On the exterior bracing of the flat top, it's not something I thought of, I saw it from a guy who experimented w/ balsa violins. Physically (wrt carrying capacity of the bass bar) it makes perfect sense, and practically it allows you to 'tune' your instrument. When installing, you make the bracing a bit heavier than you think is required. And when all is assembled, you can thin it down to your liking, while being able to play the instrument & perceive the effect. Downside is that it doesn't look so hot. Bit industrial. (As bracing I would suggest a longitudinal bass bar below the E-leg, and 2 transversal braces at the widest part parts.)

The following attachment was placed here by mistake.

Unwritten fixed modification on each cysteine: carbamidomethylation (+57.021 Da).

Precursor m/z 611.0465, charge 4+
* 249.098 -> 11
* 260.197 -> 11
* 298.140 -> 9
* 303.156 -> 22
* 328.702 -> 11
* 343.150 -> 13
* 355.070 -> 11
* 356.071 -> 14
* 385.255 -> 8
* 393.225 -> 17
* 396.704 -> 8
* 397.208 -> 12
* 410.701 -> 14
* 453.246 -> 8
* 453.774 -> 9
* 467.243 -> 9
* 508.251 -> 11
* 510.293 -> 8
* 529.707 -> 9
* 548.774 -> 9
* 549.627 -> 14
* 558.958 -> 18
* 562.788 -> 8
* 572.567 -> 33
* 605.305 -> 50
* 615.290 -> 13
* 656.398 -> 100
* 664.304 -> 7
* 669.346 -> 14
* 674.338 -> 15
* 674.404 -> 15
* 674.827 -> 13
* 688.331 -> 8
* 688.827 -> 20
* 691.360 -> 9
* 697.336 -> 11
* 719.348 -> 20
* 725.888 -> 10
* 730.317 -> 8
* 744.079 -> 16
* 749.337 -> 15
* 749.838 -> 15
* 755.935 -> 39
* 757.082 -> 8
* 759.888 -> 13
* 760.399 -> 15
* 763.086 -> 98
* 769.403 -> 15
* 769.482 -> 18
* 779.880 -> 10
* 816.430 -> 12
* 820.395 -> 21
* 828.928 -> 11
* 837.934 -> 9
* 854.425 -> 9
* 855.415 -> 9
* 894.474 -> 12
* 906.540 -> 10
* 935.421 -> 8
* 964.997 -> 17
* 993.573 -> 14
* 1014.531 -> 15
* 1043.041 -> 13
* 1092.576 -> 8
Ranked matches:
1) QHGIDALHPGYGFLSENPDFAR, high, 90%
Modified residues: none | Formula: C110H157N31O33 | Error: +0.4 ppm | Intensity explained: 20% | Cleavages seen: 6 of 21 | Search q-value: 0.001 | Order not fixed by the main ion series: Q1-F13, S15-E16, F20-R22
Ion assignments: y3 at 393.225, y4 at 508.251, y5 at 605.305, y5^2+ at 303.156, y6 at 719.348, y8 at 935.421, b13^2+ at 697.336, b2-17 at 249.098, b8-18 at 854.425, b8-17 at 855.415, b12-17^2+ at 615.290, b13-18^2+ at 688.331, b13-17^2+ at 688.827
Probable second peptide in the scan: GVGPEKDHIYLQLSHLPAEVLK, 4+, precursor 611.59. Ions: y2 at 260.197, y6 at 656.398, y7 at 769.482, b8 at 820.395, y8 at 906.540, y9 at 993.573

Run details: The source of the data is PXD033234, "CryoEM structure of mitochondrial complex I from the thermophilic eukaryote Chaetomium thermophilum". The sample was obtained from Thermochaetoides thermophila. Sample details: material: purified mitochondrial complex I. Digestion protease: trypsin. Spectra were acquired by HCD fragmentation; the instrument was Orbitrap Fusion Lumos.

More importantly: do you still play the instrument?


    3 years ago

    Sorry, but what size is it? I've been looking up basses and found that some are 4/4, 3/4, 1/2, and so on.

    1 reply

    Reply 3 years ago

    Hello, I am incredibly sorry for being so late to reply but to answer your question I don't really know. It was supposed to be 3/4 at first but I ended up making it a good bit wider.


    3 years ago


    i would like to thank you for your instructable. it was kind of giving me the last impulse to start an upright bass project by myself.

    During my research the most i could find were comments like: just by a cheap one.

    when i did finally find your instructable i thought okay just go for it.

    I did several things different, but i am finally done.

    so thanks

    1 reply

    Reply 3 years ago